University of Edinburgh: Students shine light on city’s colonial past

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Archival evidence has been collated by student interns from the University’s Centre for Research Collections for the Edinburgh Slavery and Colonialism Legacy review.

Their findings have been used alongside a large-scale public consultation to gather evidence and views on the city’s historical ties to slavery and colonialism and to re-examine the legacy these will have.

More than 4,000 people and 35 organisations took part in the independent review. City of Edinburgh Councillors have now approved a list of recommendations put forward by the review.

James Smith, Vice-Principal International was part of the Report’s Review Group, led by Professor Sir Geoff Palmer, a human rights activist and Chancellor of Heriot-Watt University.

Edinburgh has many historical connections to the slave trade and formation of the British Empire. This review has been a key opportunity to shine a light on these links and I hope the findings will be used to take action and address historical injustices going forward.

Professor James Smith
Professor of African and Development Studies at the University of Edinburgh, and member of the Edinburgh Slavery and Colonialism Legacy Review group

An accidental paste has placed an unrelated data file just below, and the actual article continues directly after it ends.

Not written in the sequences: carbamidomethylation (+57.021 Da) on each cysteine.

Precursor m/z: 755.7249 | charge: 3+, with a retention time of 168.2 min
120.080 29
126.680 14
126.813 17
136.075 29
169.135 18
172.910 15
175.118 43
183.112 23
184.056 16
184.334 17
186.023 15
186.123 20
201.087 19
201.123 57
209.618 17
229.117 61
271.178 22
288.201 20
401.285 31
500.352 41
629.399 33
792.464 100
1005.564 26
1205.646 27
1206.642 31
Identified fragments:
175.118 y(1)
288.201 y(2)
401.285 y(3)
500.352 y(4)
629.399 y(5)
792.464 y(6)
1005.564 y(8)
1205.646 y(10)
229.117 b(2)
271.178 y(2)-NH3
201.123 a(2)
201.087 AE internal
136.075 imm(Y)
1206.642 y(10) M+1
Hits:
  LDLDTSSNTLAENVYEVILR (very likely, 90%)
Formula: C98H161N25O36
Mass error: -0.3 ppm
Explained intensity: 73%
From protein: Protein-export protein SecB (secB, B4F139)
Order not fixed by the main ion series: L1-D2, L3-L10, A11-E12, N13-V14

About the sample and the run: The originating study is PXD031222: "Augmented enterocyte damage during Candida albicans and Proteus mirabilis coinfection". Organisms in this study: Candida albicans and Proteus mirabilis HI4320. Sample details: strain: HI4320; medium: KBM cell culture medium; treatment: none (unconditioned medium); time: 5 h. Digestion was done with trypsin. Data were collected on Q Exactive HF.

Examining legacies
The three student interns joined the Centre for Research Collections in July 2021, initially to examine the University’s own links to the slave trade and wider colonial activities.

Their focus expanded to include the Edinburgh Slavery and Colonialism Legacy Review due to themes overlapping between the institution’s historical ties and those of the city.

Archives held by the University, national records, city archives and other external organisations were reviewed during the project.

Findings showed clear evidence of colonial trade passing through buildings in the city and connections between historical Edinburgh figures and plantation owners.

Surprising discoveries included letters showing Scottish poet Robert Burns had at one time considered working as a bookkeeper for a plantation owner in Jamaica.

Abolitionist movement
Elsewhere there was less evidence showing activity around the slavery abolitionist effort.

Little dialogue could be found about the Edinburgh Ladies Emancipation Society, a highly influential abolitionist group who met at the Calton Convening Rooms on Waterloo Place.

Considering all of the fantastic leaps Edinburgh has made in adding nuance to the existing narrative on sites associated with trans-Atlantic slavery, it’s unfortunate that this particular location has yet to receive the recognition it deserves.

Ashlyn Cudney
PhD Candidate in Early Modern History and student intern for the Centre for Research Collections Histories Report
Historical ties
The University is undertaking research into its own historical relationship with slavery and colonialism.

RACE.ED is a cross-disciplinary hub on the study of race, racialisation and decolonial studies.

Elsewhere, a student-led project is aiming to situate the ‘global’ status of the University in its rightful imperial and colonial context.

UncoverEd encourages the University’s community to reflect on its links to slavery and the part this played in making Edinburgh a global institution.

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